Exploring Power Supplies with Multisim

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7 Οκτ 2013 (πριν από 3 χρόνια και 8 μήνες)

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Exploring Power Supplies with Multisim

Lab 3

P. C. Womble


Hooray! This is a Multisim only Lab!


AC Power:


Typical line voltages in the US are between 110 V to 120 V with a frequency of 60 Hz.
However, digital devices require DC power and thus the
power
supplies can be created.


From Physics 260, the ratio of the input voltage on a transformer to its output voltage
follows the relation of


Equation 1

where N
p

is the number of turns on the coil on the primary side (input) and N
s

is the
number of turns on the secondary (output) side of the transformer.


In Multisim, under the “Basic” family, a virtual transform can be found. Among its
properties is the primary to secondary turns ratio. Examining Equation 1 closely, a
primary to
secondary turns ratio of 100, will actually reduce the input voltage by a factor
of 100. This is called a “step down” transformer. If the primary to secondary ratio is
less than 1 (but greater than zero), then the transformer is a “step up” transformer.


Activity 1:

1.

Place connect a 60 Hz 120 V AC source on the
Multisim screen. Connect this component to the
virtual transformer described above

(shown to the
right)
.


The AC source can be connected either to
the two wires on the left of the transformer. Th
e
transformer will then follow the relationships
described above.


2.

Connect the multimeter between the topmost and
bottom most wires on the right side of the
transformer. Connect a ground to the “
-
“ of the
multimeter. Set the multimeter for AC voltage
mea
surement. Simulate the circuit.


3.

Fill in the worksheet for this section.


Diodes:

Diodes effectively conduct current in one direction. In the early days of electronics,
diodes were tubes with two elements: a heating element and a cathode. The heater
wa
s called the “anode” and when current ran through the heating element, it would
emit electrons. These electrons were attracted to the “cathode” (the “+” side) and
thus current would flow. Reversing the current would be impossible because the
cathode was

made of a different material.


Today semiconductor materials
are used to construct these device
s
. Some materials
can be “doped” or lightly c
ontaminated with other elements
. When this occurs, an
electron can be easily removed from the doped materials. T
hese are called “n
-
type”
materials. “P
-
type” materials have been doped with elements in which there are
“holes” (absence of electrons). The n
-
type material is combined with the p
-
type
material. Imagine that you have two types of chocolate bars and you s
mash then ends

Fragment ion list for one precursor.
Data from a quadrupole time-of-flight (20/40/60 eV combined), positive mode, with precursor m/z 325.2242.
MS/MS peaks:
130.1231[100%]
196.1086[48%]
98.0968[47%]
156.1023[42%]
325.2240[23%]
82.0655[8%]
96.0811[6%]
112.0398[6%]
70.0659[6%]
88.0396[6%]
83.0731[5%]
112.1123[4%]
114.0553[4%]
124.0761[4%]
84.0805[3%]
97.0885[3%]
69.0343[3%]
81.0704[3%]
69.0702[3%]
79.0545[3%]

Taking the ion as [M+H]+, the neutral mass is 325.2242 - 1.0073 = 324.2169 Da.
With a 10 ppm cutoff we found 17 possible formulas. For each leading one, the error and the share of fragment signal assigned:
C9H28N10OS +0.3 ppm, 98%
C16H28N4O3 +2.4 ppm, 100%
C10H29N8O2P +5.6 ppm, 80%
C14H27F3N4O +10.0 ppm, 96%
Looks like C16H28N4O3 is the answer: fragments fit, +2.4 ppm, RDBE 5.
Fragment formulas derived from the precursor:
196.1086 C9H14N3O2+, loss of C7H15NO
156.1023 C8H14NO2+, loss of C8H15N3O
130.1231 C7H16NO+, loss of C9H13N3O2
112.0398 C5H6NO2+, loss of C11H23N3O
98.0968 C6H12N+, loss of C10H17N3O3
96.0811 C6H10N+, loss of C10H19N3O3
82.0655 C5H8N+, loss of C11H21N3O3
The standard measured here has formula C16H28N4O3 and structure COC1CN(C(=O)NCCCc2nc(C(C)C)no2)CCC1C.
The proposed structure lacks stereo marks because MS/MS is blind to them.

together to form a long chocolate bar. One end, for instance, may be a Milky Way
TM

bar and other a Heath
TM
. How the bar tastes, then, depends on which side of the bar
you eat.


It is a similar in a p
-
n junction. If you attach a battery wi
th the “+” to the n
-
type side
and the “
-
“ to the p
-
type side, no current flows. Why? The nearly free electron in
the n
-
type material immediately flows there and the electrons from the “
-
“ battery
flow into the holes. There is no current flow across the

junction.


However, if the + side is connected to the p
-
type side and the “
-
“ side is connected to
the n
-
type side, current will flow across the diode.


We will use a “Wheatstone bridge” arrangement of diodes to
change or “rectify” the
voltages from the

transformer.

Circuit 2

Half wave rectifier

Activity 2:

1)

Simulate Circuit 2 using Multisim.

2)

Fill out the section of the worksheet for Activity 2.


Activity 3:


1)

Set up Circuit 3 and simulate the output of the oscilloscope.

2)

Fill out the section of the worksheet for Activity 3.





Circuit 3: Full Wave Rectifier

A
ctivity 4:

The previous exercises have assumed that you have a center
-
tapped transformer.
What if none is available? The next circuit, the rectifier bridge, does not use the
center tap.


1)

Set up Circuit 4 and simulate the oscilloscope
readings.

2)

Fill ou
t the appropriate section of the worksheet.

Circuit 4: Bridge Rectifier. Note: Due to

a printing error, the top contact of T1 is connected to
the connection between D1 and D2.

Activity 5:


A capacitor filter is used to make the waveforms more DC. The RC time constant is
changed to make a

smoother waveform as shown below.


Note: You may have to change the time step of the Multisi
m to avoid errors in the
calculation. This can be done under the “Simulation Parameters”.


1)

Set up Circuit 5 in Multisim.

2)

Change the value of the capacitor to create a waveform as smooth or smoother
than the one shown in the above picture.

3)


Circuit 5. Bridge Rectifier with
filter capacitor.

Activity 6:

1)

Set up and simulate Circuit 6. The LM7815 and LM7915 can be found by
searching the components.

2)

Fill out the appropriate section of the worksheet.

Circuit 6: Dual Power Supply